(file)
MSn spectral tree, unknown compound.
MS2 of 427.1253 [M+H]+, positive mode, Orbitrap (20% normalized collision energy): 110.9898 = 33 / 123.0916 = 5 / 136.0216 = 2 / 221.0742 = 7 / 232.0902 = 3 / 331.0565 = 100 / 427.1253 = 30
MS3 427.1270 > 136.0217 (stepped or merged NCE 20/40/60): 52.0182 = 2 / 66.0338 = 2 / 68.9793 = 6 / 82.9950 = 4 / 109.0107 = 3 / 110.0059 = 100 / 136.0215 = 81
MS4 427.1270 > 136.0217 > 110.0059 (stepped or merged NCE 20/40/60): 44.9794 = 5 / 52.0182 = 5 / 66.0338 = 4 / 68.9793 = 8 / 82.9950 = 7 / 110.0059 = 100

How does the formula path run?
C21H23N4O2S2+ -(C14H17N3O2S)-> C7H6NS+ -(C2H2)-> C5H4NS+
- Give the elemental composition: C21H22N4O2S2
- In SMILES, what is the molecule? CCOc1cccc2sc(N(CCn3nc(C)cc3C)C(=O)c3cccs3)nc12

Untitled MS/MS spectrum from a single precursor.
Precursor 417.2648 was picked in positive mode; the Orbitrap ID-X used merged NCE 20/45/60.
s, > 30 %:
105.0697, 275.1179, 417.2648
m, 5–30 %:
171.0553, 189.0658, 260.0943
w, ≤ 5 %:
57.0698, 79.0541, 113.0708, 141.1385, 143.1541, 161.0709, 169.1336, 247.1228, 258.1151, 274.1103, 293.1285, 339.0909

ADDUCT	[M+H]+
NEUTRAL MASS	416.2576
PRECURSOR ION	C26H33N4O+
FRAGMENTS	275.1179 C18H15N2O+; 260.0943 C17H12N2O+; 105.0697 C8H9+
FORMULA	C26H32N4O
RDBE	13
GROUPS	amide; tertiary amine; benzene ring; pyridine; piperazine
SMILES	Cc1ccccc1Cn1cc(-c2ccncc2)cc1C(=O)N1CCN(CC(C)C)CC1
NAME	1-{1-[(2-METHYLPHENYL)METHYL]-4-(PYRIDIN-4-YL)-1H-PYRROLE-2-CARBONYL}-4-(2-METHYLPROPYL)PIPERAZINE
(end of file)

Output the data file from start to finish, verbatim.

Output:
MSn spectral tree, unknown compound.
MS2 of 427.1253 [M+H]+, positive mode, Orbitrap (20% normalized collision energy): 110.9898 = 33 / 123.0916 = 5 / 136.0216 = 2 / 221.0742 = 7 / 232.0902 = 3 / 331.0565 = 100 / 427.1253 = 30
MS3 427.1270 > 136.0217 (stepped or merged NCE 20/40/60): 52.0182 = 2 / 66.0338 = 2 / 68.9793 = 6 / 82.9950 = 4 / 109.0107 = 3 / 110.0059 = 100 / 136.0215 = 81
MS4 427.1270 > 136.0217 > 110.0059 (stepped or merged NCE 20/40/60): 44.9794 = 5 / 52.0182 = 5 / 66.0338 = 4 / 68.9793 = 8 / 82.9950 = 7 / 110.0059 = 100

How does the formula path run?
C21H23N4O2S2+ -(C14H17N3O2S)-> C7H6NS+ -(C2H2)-> C5H4NS+
- Give the elemental composition: C21H22N4O2S2
- In SMILES, what is the molecule? CCOc1cccc2sc(N(CCn3nc(C)cc3C)C(=O)c3cccs3)nc12

Untitled MS/MS spectrum from a single precursor.
Precursor 417.2648 was picked in positive mode; the Orbitrap ID-X used merged NCE 20/45/60.
s, > 30 %:
105.0697, 275.1179, 417.2648
m, 5–30 %:
171.0553, 189.0658, 260.0943
w, ≤ 5 %:
57.0698, 79.0541, 113.0708, 141.1385, 143.1541, 161.0709, 169.1336, 247.1228, 258.1151, 274.1103, 293.1285, 339.0909

ADDUCT	[M+H]+
NEUTRAL MASS	416.2576
PRECURSOR ION	C26H33N4O+
FRAGMENTS	275.1179 C18H15N2O+; 260.0943 C17H12N2O+; 105.0697 C8H9+
FORMULA	C26H32N4O
RDBE	13
GROUPS	amide; tertiary amine; benzene ring; pyridine; piperazine
SMILES	Cc1ccccc1Cn1cc(-c2ccncc2)cc1C(=O)N1CCN(CC(C)C)CC1
NAME	1-{1-[(2-METHYLPHENYL)METHYL]-4-(PYRIDIN-4-YL)-1H-PYRROLE-2-CARBONYL}-4-(2-METHYLPROPYL)PIPERAZINE